SYNTHETIC BIOLOGY – BIODESIGN, WITH EXAMPLES FROM BIOMEDICINE
Imperial College London, UK
Since the turn of the century, a new field called synthetic biology is been developing - based on the confluence of engineering and biology. Synthetic biology is based on the engineering principles of modularisation, characterisation and standardisation - and a systematic design approach, using what is known as the synthetic biology design cycle. The rapid development of the field is based upon the ability to rapidly and accurately read DNA and, increasingly today, to accurately write chemically based DNA – the
process of DNA synthesis.
Broadly speaking, the field of synthetic biology divides into the two fundamental areas of research and development (namely, platform or foundational technology), and applications. The development of platform technology relates to concepts in terms of bio design and the engineering principles of modularisation, characterisation and standardisation. Key elements of this approach will be described, particularly in the context of characterisation and the development of information systems and technical standards for synthetic biology. The development of a web-based information system (SynBIS) and a new technical standard for synthetic biology called DICOMSB, based on the international DICOM standard will be described. These two areas are important because of the need for reliable components (BioParts) in the development of biologically-based devices. Hence, the accurate characterisation of components is the key to better design and reproducibility. In this context, DNA foundries are an important development because they allow much greater accuracy in terms of component description, leading to much better reproducibility and reliability. The improvements achieved with DNA foundries result from the use of standard operating procedures and protocols, together with extensive automation.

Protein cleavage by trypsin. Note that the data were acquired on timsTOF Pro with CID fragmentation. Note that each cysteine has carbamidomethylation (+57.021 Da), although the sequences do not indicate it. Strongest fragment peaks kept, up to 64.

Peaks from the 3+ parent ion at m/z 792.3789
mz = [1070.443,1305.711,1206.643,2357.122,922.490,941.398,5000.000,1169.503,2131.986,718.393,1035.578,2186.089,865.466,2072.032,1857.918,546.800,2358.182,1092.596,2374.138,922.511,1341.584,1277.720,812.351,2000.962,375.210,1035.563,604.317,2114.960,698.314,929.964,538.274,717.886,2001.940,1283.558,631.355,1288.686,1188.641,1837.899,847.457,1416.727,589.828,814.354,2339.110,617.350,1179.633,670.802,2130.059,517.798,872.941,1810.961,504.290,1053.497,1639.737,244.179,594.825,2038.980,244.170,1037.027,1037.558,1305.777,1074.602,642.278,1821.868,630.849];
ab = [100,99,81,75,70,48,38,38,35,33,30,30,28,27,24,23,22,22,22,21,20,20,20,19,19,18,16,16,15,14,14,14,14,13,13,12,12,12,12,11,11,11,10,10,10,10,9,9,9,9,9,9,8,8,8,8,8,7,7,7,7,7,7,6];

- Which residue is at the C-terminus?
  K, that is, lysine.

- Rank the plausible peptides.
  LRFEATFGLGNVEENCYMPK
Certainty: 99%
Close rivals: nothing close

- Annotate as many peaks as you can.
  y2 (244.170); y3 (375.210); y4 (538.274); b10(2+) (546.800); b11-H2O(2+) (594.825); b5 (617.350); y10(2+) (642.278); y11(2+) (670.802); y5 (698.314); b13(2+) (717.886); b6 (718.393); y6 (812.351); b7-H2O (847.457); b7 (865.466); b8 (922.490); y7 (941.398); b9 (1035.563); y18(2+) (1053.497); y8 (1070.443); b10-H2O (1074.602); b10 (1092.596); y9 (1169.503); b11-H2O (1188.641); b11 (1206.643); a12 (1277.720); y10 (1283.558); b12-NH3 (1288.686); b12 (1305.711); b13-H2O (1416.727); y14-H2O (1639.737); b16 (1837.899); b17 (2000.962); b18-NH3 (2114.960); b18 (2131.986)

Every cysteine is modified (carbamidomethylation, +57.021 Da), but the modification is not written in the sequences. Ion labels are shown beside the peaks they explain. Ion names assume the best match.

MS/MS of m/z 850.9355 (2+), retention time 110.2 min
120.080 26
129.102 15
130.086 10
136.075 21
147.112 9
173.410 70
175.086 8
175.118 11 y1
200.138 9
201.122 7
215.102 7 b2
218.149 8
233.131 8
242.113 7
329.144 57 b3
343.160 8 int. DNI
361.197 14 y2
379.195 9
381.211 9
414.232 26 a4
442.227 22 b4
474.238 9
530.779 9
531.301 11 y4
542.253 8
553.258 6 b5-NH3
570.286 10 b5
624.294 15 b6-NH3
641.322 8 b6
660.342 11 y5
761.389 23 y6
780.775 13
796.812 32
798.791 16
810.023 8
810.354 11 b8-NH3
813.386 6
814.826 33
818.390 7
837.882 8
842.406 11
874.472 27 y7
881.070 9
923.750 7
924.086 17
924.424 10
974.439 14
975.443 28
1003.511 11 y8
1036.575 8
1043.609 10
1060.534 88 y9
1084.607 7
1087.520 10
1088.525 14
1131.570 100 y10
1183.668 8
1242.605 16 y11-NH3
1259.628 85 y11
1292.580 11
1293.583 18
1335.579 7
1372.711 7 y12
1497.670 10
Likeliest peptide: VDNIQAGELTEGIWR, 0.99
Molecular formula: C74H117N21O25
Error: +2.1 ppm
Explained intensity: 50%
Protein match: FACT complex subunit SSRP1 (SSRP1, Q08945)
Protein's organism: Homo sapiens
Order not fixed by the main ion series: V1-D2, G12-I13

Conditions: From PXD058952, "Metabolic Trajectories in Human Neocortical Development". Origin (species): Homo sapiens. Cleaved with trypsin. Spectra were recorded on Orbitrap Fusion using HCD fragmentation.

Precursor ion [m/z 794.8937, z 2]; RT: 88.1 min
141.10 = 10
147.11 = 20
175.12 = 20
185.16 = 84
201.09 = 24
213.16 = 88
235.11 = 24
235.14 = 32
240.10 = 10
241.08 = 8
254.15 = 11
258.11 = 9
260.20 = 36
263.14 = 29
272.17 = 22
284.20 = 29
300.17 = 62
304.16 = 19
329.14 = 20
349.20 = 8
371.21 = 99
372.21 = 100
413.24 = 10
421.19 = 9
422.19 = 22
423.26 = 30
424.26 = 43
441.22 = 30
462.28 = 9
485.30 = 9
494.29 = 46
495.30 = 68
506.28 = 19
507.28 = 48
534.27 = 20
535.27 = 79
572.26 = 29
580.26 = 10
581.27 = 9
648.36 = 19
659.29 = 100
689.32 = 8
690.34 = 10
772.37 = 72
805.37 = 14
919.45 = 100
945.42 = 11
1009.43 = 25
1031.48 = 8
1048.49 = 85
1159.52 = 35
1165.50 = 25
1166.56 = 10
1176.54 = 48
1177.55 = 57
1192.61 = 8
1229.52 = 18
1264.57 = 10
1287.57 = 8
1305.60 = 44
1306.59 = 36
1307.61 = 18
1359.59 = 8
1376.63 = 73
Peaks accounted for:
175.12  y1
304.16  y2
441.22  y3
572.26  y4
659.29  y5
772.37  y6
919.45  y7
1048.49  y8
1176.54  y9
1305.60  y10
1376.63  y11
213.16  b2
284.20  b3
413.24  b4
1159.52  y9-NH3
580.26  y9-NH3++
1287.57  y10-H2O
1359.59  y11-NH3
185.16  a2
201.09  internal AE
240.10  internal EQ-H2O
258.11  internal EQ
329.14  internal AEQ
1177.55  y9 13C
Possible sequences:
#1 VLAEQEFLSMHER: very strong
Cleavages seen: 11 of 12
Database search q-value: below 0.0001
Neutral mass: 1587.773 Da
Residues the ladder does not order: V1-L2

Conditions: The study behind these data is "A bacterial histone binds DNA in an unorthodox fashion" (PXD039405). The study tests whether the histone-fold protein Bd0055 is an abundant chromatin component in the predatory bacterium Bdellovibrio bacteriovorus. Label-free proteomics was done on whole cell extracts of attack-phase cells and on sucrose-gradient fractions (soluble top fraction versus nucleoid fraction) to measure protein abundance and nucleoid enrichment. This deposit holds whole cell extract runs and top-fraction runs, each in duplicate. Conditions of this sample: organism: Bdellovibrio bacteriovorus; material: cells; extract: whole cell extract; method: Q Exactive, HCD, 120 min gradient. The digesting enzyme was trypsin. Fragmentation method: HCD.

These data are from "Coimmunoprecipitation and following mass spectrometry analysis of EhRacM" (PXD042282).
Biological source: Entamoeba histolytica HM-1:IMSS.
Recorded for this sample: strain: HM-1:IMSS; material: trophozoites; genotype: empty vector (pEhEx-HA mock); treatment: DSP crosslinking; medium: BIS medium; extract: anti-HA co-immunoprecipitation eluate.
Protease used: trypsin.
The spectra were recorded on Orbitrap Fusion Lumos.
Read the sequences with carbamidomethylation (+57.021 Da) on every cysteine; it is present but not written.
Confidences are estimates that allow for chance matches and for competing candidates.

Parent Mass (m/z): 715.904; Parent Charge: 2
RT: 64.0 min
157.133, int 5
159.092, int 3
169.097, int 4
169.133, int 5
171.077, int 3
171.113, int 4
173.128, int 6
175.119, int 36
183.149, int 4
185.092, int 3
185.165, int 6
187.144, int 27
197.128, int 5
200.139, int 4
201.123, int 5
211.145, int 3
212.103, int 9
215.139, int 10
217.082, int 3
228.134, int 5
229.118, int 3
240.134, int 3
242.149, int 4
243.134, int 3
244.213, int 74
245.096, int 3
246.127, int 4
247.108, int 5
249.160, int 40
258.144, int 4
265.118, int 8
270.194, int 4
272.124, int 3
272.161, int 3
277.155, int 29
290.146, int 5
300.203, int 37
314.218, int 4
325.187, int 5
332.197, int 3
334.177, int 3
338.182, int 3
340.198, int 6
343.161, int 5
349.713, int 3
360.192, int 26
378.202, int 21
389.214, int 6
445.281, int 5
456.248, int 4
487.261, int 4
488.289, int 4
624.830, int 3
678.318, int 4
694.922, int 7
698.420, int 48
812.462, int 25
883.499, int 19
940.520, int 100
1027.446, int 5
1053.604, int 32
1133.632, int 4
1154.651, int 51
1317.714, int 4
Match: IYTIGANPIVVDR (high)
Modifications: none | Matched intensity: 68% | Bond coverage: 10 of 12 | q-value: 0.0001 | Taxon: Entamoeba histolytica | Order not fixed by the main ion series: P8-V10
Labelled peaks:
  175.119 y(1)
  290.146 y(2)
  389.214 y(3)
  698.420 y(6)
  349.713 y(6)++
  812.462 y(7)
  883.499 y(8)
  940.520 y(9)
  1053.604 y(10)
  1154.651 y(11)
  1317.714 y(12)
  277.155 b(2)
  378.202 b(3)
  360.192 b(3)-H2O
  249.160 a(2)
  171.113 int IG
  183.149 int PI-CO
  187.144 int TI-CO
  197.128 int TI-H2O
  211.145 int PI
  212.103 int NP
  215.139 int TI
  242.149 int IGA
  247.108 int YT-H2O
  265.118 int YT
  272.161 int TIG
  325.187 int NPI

The presentation will also cover areas of application of synthetic biology, with examples biomedicine. These will include biosensors, bio-logic circuits and other applications, including vaccines. The potential for development of theranostic procedures will also be discussed.